For other decorations, we had to do some adapting.  Above, you'll see a Blues Clues banner that now sports a drawing of a Viking long ship taped over Blue's face.  (Making decorations provided the boys with a good outlet for the pre-party crazies.)

As you probably know, nothing beats brown paper lunch bags and some clip art when it comes to goody bags.  We stuck to candy, since clever-Viking-theme-goody-bag-junk just wasn't an option.

Our opening party activity is usually coloring, since kids can work on coloring while party guests arrive.  We found a few Viking coloring sheets online.

We made Viking shields ahead of time by cutting circles from card stock. 

Children picked a color for the shield and a color for the center circle. 

Using a Viking alphabet key, each boy found his name and glued it to his shield before decorating the shields.

When all the guests had arrived and were happily coloring and eating Viking food such as chicken nuggets and these long boat celery sticks,

we were visited by a friendly dragon who held a note in her mouth.  The note contained a quest for worthy Viking warriors and our party participants were excited to accept.

Please help me! All of my baby dragon eggs have been stolen by a faraway kingdom. I need you to find them and save them.

For your quest, you will need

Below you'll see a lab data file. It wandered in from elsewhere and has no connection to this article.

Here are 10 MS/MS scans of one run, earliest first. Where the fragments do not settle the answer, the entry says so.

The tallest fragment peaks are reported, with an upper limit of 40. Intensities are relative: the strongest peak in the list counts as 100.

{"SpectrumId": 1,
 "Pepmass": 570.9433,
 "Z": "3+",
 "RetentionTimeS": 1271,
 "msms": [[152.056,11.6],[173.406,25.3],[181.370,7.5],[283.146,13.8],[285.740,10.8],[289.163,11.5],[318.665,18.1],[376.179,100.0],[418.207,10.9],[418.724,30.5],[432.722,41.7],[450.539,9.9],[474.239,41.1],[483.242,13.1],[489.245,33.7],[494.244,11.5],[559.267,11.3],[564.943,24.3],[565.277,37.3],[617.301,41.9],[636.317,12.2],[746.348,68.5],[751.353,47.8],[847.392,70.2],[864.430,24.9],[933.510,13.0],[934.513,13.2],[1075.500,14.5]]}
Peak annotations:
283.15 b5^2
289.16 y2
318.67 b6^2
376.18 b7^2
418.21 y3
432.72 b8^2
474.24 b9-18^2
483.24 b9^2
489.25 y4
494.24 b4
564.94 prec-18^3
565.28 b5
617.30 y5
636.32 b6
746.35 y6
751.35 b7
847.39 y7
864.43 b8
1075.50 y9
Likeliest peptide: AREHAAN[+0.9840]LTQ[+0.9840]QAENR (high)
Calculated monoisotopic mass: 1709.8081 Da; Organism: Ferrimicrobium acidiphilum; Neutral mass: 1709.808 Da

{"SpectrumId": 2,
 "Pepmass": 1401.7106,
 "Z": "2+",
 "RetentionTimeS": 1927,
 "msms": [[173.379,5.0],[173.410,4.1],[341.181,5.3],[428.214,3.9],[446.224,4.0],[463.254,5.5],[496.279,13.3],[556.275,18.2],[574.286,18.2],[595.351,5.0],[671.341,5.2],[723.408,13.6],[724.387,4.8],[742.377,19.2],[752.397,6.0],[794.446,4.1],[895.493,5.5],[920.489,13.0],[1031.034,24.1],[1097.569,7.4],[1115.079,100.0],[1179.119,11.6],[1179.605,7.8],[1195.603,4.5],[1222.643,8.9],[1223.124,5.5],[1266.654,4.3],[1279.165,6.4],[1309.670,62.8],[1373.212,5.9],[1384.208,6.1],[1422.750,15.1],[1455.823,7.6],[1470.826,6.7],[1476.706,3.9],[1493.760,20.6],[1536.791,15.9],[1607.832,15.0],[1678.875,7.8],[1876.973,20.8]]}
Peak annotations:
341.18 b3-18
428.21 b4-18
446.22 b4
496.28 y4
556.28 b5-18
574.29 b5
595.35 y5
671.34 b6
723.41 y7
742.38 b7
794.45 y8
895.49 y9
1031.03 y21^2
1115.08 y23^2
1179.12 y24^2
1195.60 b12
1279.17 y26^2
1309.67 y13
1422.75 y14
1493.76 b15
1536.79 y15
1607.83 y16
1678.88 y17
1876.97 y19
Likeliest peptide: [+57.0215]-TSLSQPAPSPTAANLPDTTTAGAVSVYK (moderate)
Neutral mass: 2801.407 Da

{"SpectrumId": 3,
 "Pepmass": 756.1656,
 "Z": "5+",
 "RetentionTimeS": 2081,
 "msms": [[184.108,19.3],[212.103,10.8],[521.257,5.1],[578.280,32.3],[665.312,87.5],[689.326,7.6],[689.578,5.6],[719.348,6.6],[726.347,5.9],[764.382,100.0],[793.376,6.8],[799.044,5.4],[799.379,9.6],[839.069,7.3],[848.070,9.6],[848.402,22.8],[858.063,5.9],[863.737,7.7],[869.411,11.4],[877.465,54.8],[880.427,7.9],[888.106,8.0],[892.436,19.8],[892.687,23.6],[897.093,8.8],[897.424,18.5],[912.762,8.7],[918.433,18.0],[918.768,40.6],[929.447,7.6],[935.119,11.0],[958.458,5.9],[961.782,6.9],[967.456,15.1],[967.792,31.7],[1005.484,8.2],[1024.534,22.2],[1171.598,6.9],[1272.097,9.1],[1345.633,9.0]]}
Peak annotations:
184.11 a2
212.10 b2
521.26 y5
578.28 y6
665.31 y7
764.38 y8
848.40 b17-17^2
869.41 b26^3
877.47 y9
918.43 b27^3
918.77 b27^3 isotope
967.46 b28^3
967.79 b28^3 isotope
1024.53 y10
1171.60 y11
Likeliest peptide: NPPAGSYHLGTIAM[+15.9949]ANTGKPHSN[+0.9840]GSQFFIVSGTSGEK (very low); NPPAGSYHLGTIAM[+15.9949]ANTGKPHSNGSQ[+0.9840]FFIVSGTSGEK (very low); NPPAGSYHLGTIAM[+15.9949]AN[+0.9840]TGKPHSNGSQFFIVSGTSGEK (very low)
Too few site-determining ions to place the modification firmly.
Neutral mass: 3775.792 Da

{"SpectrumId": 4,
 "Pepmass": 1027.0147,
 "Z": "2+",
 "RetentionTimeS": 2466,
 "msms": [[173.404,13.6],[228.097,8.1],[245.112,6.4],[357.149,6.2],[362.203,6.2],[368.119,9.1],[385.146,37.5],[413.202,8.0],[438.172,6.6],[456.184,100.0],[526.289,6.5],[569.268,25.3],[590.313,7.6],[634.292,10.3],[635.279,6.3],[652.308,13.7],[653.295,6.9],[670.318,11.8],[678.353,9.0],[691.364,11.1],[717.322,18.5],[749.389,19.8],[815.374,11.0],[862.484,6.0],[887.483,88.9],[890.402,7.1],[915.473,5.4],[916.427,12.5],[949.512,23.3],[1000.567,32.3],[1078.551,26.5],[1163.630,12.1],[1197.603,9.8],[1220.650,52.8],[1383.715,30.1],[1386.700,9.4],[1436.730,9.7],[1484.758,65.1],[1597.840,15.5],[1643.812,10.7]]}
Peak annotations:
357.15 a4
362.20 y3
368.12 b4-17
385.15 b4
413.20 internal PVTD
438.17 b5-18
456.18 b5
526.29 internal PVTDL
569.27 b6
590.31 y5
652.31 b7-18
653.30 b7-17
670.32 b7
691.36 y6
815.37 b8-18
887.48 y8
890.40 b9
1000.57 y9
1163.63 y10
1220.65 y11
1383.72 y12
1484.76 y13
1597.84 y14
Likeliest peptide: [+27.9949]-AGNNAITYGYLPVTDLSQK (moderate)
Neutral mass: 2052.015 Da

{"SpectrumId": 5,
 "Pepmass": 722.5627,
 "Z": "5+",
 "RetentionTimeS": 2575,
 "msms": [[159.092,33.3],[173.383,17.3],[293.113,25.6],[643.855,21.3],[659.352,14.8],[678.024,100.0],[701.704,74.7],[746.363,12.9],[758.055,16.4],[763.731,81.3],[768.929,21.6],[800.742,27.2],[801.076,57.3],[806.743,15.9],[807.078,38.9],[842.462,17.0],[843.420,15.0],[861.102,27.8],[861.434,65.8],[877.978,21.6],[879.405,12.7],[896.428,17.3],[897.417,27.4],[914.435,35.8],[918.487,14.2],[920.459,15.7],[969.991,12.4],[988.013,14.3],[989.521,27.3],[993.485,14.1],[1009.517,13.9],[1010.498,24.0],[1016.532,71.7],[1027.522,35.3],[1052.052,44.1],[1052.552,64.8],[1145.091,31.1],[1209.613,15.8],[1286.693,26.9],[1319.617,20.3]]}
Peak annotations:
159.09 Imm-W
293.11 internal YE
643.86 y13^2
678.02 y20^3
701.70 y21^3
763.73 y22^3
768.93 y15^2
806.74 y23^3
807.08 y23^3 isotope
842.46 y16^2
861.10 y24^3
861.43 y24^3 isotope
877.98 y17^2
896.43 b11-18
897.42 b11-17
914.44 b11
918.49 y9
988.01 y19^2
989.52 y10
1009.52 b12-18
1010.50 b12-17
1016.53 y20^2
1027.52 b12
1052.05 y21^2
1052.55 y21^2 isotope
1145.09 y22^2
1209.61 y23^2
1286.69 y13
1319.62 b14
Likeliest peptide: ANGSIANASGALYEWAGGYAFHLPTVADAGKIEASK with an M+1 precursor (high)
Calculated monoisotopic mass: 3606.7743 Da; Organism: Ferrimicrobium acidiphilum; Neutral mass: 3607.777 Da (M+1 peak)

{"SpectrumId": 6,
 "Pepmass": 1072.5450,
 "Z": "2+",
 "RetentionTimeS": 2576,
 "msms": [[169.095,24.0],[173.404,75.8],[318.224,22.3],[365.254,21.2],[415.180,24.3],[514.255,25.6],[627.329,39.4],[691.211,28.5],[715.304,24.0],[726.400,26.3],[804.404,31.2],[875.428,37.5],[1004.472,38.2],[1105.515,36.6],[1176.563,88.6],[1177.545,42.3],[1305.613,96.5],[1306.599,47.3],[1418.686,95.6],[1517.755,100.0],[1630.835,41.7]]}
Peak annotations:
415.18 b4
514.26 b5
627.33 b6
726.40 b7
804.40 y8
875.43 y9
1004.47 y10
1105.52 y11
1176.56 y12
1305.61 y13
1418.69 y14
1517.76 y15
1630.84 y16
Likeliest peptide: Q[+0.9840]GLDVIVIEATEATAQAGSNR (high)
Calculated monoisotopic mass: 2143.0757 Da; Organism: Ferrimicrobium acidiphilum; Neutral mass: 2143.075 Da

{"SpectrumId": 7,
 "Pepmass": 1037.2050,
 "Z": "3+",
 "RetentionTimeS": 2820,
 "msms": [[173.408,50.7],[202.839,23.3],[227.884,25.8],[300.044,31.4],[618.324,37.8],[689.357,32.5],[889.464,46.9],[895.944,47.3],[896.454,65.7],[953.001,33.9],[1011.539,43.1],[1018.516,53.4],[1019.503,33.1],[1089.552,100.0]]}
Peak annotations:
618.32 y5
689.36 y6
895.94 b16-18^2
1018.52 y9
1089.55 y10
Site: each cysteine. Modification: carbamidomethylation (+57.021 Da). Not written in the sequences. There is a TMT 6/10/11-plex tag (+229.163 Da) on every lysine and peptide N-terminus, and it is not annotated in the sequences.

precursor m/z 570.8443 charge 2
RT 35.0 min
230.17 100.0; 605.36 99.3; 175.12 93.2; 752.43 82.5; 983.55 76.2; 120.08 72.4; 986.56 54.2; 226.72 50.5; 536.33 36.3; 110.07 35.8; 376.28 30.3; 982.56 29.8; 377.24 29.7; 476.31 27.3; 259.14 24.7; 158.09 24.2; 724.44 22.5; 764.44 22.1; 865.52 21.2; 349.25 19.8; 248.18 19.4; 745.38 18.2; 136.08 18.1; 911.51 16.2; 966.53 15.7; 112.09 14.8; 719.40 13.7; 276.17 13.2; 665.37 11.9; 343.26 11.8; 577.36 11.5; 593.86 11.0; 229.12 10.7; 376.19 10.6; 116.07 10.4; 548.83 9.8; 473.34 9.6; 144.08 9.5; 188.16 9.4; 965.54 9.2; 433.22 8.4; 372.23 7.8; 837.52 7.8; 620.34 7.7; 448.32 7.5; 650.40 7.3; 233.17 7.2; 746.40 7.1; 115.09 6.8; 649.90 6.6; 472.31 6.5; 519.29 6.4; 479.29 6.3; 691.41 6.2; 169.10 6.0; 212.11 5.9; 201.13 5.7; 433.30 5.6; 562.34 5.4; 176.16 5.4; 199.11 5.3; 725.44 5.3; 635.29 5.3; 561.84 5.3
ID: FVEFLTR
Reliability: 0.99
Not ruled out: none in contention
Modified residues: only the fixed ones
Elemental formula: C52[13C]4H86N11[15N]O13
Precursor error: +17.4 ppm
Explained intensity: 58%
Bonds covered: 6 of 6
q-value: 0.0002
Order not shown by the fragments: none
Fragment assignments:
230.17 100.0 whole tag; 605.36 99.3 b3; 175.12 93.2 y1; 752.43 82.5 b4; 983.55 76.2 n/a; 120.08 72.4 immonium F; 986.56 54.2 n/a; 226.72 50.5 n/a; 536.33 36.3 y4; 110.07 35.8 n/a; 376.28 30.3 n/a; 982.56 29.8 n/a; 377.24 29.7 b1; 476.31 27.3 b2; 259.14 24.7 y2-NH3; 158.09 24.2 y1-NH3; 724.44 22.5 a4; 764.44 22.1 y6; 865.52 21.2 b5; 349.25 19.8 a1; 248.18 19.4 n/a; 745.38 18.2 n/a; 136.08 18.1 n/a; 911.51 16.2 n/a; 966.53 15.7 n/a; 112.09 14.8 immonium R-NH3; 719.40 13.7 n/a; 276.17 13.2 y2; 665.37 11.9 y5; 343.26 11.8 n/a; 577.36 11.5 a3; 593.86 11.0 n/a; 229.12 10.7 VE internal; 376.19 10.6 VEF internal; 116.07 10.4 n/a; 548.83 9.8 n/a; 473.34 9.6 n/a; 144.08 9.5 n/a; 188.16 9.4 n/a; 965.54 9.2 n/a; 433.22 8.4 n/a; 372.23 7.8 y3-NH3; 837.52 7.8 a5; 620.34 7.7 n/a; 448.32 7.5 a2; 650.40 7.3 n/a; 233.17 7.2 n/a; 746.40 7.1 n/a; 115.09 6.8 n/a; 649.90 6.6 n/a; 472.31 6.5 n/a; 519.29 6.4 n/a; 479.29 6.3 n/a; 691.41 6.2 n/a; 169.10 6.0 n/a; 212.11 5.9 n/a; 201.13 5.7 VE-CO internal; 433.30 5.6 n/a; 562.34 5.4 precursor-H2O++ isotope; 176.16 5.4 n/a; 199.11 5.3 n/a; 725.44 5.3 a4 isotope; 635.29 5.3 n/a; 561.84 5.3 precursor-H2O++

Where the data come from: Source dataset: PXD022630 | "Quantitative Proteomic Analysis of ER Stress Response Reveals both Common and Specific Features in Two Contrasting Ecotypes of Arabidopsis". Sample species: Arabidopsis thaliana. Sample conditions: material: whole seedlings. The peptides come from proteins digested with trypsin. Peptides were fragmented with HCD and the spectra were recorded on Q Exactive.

• A strong Viking hat

• A ship that can sail

• Skills to cross the rough seas

• Skills to defeat the castle of the kingdom

When you cross the rough seas and defeat the castle, you’ll surely find my eggs.

Thank you.

Be brave!

The first part of the quest involved our go-to party game, "Pin the ___ on the ___".  This time, it was "Pin the Viking helmet on the Viking", thanks to some great party props made by my oldest son.  This game never gets old.  Everyone was a winner and earned a fantastic Viking helmet.

To make ships that sail, we gave each boy a large square of aluminum foil, a skewer, and a square of paper.  The boys fashioned sails from the skewer and paper, and boats from the tin foil.  We tested each boat in a tub of water.  Admittedly, this would have been much more fun outside, but we had a rainy day and limited this part of the fun to our kitchen. Every boat was a success!

To "cross the rough seas" the boys had to make their way through an obstacle course my party helpers created in the basement.  Once again, this was intended as an outdoor party, but we made it work.  The kids had fun crawling through a tunnel, wading through a pool of stuffed animals, climbing over the couch, and shimmying under a blanket. Who wouldn't?